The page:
SBMS Chief Anatomist Dr Vaughan Kippers took part in the Paris-Brest-Paris 1,230km bike ride in August and officially finished the notoriously gruelling course in 88 hours 11 minutes.
In order to be allowed to compete in the ride, Dr Kippers had to have completed since November 2014 a number of qualifying rides: 200km, 300km, 400km and 600km.
Dr Kippers began the ride at 7pm on Sunday 16 August at Velodrome-National-Saint-Quentin-en-Yvelines in Paris with a group who had nominated to complete the course in under 90 hours.
“We had to reach the official control points within a certain time frame and throughout the race, the French people on the side of road day and night, clapping and cheering, was very encouraging,” he said.
“All the official controls/food-sleep stops were supported by volunteers, as were the “gratuite” stops where coffee, water and food were provided round the clock by the locals free of charge.”
Although official two hour sleeps were permitted at checkpoints, Dr Kippers said chronic sleep deprivation soon became a constant problem.
“You just had to grab sleep when you could. For me, this usually meant falling asleep for an hour or so with my head on the dining table or sleeping on the floor after I’d eaten a meal at a checkpoint,” he said.
After 41 hours of cycling averaging 15km/hr, Dr Kippers arrived at the half-way point of Brest (618km) at midday on Tuesday 18 August and began the return journey to Paris immediately after lunch.
“On the return leg, the fatigue grew worse and I often found myself starting to fall asleep on my bike,” he said.
“Like many other competitors, I took to stopping for short sleeps, often just 10 minutes, on the grass by the side of the road.”
Dr Kippers reached the three-quarter mark of the course 24 hours later, arriving at Fougeres (921km) at midday on Wednesday 19 August.
“Sleep deprivation became a real problem and my average speed went down to 14km/hr,” Dr Kippers said.
“As the fatigue increased, so did the caffeine intake. I stopped to buy a coffee at a small local pub but fell asleep and spilt it on my leg. The owner was very sympathetic and replaced it free of charge. I also bought a Red Bull at the mini supermarket to keep for later!”
“Setting off again, my neck extensor muscles started to fatigue so I found it difficult to keep my head up sufficiently to see far enough ahead. I had restricted forward vision, which was a concern, but I couldn’t do much about it.”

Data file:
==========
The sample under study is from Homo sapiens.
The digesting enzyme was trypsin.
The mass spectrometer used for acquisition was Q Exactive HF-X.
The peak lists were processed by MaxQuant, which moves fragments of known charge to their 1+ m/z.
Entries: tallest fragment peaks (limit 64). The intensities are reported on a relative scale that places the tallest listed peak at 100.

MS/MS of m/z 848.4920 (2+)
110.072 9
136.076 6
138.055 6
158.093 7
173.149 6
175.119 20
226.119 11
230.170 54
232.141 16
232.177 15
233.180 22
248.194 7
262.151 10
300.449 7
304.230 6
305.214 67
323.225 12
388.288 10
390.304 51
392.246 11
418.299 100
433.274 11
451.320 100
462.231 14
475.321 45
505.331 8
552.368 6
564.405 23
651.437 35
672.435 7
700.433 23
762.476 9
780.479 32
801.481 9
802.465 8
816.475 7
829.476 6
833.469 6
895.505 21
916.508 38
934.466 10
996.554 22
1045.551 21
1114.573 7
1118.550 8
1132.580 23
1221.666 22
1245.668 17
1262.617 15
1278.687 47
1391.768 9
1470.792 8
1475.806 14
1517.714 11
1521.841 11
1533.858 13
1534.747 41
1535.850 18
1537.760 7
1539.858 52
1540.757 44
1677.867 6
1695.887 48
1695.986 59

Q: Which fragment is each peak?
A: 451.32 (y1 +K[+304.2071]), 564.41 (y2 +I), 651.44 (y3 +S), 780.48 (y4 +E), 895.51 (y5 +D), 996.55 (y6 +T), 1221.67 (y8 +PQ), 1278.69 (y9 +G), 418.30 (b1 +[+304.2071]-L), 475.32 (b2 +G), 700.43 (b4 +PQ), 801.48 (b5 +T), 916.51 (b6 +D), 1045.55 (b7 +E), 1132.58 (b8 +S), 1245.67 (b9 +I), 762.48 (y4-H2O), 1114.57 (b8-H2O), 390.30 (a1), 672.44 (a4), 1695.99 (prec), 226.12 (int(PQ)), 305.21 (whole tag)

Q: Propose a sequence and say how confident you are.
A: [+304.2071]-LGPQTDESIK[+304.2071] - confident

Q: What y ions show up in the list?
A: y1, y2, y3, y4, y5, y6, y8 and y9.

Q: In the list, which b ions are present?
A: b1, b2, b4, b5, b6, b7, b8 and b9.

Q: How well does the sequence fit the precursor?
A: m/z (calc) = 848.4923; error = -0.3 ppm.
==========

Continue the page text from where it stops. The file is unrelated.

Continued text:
Dr Kippers said the last 200 km of the ride were definitely the worst.
“Despite drinking the Red Bull, coffee and high-sugar-content “goos”, they did not produce the desired effect. I found it difficult to keep my eyes open and maintain concentration, even though it started raining at 2am on Thursday and continued until the finish, it was not refreshing enough.”
Dr Kippers finished the 1,230km course at 11am on Thursday 20 August.
“After crossing the finishing line most riders just collapsed. We took photographs for each other and all agreed we looked like we felt – terrible! We had our last lunch, then rode slowly back to our hotels without sitting on the seat,” he said.
“I showered and went straight to bed about 2pm. I woke at 6am the next morning, having slept for more than 16 hours and missed the official dinner!
“Although I’d had a good night’s sleep, good shower and good breakfast I still looked and felt terrible. I was very fatigued, my neck was sore, my right ankle was very stiff, and my toes and fingers had “pins and needles”, especially on the left hand where the forefinger and middle finger were the worst affected.
“But despite the fatigue and physical discomfort, it was definitely worth the effort. I’m very pleased to have achieved my goal of completing the course in under 90 hours, particularly when I found out later that 20 percent of competitors did not complete the course. But would I do it again? Never!”
More information about the Paris-Brest-Paris bike ride and details of the route can be found at http://www.paris-brest-paris.org/index2.php?lang=en&cat=accueil&page=edito